Thinking Boutique by alicia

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Bringing the Wold Home: Portugal

Alicia ElatassiComment

ūüé∂  Summer Summer Summertime, time to sit back and unwind ūüé∂

Most asked question: How can you leave your boutique behind when you travel?

I swear leaving my boutique is so hard, but my husband and I made a commitment long ago to travel to get away from the stresses of life.  There have been times I've cried because I don't want to leave my shop, he says I live here thus I must go!  He's right, when I go I come back reinvigorated and happy.  Yes it can be exhausting catching flights and buses at crazy hours while lugging suitcases kids and parents..still I wouldn't have it any other way.  Not complaining. We've been a world traveling family for the last 17 years, it was something we said we would always do no matter how far or close we traveled we would always be exploring. Thankfully I've found people I trust to take care of my baby.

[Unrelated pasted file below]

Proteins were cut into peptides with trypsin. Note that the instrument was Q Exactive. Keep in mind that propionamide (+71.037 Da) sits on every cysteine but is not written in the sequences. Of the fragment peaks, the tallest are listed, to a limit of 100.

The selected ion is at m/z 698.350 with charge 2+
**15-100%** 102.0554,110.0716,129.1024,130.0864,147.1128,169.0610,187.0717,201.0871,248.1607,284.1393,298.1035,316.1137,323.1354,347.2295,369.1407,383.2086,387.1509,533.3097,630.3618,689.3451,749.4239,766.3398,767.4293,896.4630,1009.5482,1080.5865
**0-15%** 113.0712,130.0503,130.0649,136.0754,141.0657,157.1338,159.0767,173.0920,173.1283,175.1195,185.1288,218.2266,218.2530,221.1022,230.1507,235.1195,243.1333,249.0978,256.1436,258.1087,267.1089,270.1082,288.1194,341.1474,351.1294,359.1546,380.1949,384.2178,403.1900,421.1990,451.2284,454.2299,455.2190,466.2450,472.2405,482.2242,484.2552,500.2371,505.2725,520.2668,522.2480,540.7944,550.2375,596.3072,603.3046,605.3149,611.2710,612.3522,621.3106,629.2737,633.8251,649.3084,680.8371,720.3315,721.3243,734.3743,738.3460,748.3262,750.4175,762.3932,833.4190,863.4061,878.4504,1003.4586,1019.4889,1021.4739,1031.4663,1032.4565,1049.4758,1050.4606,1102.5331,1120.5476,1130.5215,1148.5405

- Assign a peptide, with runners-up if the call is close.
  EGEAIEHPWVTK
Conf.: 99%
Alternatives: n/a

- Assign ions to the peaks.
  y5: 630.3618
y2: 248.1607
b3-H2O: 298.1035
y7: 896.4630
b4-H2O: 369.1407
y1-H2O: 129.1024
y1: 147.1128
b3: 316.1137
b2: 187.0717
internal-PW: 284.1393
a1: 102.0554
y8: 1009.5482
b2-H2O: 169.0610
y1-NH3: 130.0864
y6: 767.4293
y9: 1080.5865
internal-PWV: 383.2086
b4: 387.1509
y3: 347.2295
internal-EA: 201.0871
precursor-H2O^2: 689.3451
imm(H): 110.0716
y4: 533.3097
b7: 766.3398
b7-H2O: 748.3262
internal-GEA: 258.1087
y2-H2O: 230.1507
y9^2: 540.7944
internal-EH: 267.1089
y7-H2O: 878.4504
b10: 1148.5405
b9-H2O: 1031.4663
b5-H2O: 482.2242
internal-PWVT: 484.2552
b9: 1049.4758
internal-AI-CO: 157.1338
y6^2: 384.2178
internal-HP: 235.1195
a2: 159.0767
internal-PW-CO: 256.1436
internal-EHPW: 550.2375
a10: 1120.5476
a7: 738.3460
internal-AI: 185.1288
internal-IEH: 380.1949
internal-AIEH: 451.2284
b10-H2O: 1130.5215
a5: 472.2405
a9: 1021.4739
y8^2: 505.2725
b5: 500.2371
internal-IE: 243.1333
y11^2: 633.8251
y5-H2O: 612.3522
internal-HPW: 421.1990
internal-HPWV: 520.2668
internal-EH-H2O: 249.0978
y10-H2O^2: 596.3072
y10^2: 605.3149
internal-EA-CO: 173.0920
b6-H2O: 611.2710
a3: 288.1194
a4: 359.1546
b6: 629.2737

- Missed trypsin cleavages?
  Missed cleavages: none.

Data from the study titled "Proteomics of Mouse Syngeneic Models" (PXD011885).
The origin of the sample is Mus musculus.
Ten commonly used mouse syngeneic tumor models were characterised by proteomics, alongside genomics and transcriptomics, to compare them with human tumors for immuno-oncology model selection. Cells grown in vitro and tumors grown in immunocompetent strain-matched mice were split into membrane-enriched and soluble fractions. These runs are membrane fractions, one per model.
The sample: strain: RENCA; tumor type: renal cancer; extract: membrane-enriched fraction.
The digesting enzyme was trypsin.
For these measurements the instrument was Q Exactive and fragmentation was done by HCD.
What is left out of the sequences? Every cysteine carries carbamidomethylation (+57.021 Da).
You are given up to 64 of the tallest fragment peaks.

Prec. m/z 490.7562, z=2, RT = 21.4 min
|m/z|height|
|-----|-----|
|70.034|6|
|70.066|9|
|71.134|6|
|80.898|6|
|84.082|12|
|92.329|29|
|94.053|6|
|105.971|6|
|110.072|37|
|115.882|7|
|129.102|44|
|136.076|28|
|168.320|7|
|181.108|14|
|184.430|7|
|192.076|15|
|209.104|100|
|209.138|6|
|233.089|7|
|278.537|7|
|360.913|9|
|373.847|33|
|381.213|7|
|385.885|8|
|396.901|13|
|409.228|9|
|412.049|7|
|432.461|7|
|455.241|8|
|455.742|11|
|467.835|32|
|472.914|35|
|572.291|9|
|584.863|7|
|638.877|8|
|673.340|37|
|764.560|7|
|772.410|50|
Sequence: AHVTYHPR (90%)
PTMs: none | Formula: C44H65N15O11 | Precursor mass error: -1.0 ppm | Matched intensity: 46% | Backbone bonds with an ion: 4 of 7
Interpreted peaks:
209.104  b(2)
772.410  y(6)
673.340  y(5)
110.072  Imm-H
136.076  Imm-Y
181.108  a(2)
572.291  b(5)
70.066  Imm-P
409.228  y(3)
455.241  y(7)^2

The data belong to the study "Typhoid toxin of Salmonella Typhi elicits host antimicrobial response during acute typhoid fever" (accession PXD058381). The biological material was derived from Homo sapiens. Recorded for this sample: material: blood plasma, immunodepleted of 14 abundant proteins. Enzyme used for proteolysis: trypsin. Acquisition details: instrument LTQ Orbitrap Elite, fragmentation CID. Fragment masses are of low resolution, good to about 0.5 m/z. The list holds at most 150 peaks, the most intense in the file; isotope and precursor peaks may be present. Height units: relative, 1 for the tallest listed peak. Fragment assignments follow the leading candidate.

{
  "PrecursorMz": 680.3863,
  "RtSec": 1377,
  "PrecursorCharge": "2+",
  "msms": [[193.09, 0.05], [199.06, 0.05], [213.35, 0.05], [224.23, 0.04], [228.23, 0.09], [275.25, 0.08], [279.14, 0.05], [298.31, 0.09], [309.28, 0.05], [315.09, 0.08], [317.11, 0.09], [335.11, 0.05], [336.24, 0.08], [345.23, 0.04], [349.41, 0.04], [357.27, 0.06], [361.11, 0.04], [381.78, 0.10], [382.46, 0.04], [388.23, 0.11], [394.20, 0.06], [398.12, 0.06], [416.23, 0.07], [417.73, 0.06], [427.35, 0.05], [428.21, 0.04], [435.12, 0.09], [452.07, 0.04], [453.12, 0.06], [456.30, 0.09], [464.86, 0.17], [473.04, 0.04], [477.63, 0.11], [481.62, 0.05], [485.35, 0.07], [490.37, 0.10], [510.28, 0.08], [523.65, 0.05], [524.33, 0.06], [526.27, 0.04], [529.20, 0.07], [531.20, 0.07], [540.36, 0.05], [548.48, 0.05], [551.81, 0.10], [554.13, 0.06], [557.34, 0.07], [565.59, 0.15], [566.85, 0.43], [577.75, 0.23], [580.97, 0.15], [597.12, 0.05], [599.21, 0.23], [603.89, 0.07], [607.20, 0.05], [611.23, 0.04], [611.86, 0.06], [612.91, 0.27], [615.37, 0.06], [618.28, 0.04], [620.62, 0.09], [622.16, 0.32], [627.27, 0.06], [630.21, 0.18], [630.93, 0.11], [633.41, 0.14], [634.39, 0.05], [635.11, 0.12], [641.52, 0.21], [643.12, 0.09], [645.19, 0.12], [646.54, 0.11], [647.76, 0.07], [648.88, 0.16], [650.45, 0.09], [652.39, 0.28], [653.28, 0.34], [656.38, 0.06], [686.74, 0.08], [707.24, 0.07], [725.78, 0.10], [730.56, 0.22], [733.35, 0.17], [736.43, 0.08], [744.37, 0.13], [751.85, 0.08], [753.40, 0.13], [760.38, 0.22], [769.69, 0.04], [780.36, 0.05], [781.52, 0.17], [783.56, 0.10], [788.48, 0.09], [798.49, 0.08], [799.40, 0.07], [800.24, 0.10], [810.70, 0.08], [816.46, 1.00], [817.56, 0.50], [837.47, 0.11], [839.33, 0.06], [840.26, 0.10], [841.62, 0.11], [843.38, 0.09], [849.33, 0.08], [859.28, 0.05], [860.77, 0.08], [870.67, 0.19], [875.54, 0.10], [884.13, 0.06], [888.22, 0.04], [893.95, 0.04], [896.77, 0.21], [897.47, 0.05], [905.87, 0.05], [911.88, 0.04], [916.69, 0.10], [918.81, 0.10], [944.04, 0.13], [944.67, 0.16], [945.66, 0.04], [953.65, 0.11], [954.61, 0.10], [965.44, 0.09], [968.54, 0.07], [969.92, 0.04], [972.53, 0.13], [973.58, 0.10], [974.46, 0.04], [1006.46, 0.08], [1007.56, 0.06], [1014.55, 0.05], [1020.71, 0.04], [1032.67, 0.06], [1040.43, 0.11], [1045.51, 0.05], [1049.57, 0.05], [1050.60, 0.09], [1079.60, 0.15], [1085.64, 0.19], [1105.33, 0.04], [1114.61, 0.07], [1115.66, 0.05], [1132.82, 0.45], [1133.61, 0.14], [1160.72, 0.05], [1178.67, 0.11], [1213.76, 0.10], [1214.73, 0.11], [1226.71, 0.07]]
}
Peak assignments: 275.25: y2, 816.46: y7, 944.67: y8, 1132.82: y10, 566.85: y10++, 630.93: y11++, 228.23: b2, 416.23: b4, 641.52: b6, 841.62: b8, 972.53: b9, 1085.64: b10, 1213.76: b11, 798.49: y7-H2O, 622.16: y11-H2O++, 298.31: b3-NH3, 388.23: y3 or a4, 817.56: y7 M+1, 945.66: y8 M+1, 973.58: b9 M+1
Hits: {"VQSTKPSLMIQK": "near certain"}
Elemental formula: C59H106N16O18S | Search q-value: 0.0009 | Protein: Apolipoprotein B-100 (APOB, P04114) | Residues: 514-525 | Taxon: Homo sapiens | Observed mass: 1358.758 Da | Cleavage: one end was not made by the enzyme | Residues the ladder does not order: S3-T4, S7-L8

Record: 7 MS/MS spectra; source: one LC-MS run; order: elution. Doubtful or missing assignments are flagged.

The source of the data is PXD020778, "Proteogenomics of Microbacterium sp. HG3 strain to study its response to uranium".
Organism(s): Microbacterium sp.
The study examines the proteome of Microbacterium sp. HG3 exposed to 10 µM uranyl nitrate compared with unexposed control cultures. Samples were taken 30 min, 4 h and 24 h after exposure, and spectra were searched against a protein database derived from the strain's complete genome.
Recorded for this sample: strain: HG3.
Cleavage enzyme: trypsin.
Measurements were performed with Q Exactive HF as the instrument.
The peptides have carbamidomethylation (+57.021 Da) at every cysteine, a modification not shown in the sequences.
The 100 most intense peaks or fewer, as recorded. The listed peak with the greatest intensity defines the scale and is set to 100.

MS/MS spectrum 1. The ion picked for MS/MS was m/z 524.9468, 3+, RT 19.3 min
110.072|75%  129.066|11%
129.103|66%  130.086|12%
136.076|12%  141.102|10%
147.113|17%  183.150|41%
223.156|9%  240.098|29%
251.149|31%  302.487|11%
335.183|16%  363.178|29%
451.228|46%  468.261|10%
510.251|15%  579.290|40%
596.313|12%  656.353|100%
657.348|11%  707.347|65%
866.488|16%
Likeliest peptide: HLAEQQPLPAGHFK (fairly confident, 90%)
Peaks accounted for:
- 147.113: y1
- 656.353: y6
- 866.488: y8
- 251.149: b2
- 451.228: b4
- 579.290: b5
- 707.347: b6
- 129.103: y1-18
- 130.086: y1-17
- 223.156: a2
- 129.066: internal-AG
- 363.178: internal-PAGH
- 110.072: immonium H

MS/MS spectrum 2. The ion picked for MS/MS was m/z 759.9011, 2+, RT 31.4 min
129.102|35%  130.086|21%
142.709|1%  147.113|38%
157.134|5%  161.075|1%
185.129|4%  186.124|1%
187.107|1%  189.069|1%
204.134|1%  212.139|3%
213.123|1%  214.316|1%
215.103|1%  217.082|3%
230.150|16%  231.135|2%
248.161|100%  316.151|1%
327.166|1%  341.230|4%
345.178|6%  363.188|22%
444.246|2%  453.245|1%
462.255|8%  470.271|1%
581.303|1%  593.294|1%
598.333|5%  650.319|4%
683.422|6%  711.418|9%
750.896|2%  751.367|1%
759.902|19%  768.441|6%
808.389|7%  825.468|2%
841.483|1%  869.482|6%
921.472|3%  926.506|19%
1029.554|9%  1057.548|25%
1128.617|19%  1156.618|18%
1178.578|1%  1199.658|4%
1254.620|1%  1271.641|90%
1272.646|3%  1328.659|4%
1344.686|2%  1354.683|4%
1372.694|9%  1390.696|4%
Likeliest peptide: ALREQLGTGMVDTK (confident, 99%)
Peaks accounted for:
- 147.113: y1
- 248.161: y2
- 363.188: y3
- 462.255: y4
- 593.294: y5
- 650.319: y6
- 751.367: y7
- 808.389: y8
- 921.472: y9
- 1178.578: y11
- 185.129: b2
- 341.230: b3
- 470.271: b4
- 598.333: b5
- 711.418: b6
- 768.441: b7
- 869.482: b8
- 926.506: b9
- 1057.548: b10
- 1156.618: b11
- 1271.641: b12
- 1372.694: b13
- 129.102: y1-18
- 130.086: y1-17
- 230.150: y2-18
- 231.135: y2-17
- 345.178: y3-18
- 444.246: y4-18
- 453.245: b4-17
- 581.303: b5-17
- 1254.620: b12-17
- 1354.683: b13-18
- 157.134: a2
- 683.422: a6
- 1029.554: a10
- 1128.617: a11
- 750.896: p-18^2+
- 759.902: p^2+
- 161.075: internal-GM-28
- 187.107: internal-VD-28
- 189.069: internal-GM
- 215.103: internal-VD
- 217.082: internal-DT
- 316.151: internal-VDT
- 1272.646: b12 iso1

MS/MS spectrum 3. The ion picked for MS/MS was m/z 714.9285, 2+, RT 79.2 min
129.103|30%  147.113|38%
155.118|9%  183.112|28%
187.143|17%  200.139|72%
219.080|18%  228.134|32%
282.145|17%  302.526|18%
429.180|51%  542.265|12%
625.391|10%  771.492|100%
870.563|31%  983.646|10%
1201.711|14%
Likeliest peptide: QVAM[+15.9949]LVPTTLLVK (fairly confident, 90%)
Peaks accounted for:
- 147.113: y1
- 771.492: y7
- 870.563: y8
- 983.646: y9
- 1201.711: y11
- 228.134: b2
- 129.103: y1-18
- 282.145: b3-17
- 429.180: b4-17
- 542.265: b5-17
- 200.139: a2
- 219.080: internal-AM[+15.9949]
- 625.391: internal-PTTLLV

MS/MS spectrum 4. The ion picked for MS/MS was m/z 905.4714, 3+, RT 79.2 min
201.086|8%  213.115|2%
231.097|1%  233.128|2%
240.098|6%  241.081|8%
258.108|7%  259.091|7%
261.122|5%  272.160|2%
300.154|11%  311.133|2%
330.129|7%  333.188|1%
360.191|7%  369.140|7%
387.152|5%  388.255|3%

We first thought about going to Portugal when I discovered my family name Araujo is actually Portuguese from Galicia formerly a northern area of Spain.  As I realized this, I began to research more things about this country.  The name is pronounced with the "j" sounding like a hard g or x,  almost ch. The name is much more popular in Brazil than in Mexico, which makes me think about how we are all interconnected in this world.  So Cool!

Upon arriving in Lisbon I realize this was so reminiscent of Italy, the city streets are bustling and there is a clean fresh quality to it.   It is one of the oldest cities in Europe and its architecture has a distinct Arabic influence due to the invasion of the Moors during the middle ages.  I wanted to stop at the artsy spots to take photos annoying my kids along the way.  The Graffiti culture is also quite prevalent, numerous Portuguese artists are commissioned to do walls in the center of Lisbon. 

Mural by Portuguese Artist Joana Vasconcelos in Parque Da Cidade do Porto

Mural by Portuguese Artist Joana Vasconcelos in Parque Da Cidade do Porto

Portugal happens to be a very colorful country, multi colored tiles embody the fun and artistry of the people.  Painted ceramic tile work or Azulejos are found on the inside and outside of churches, palaces, ordinary houses, restaurants, bars and even subway stations.


Much of the jewelry I brought back I found in a small artisan market in Lisbon, and it consists of fun mini tiles, cork and porcelain.  


Peso de Regua Portugal Duoro Wine Country 

Peso de Regua Portugal Duoro Wine Country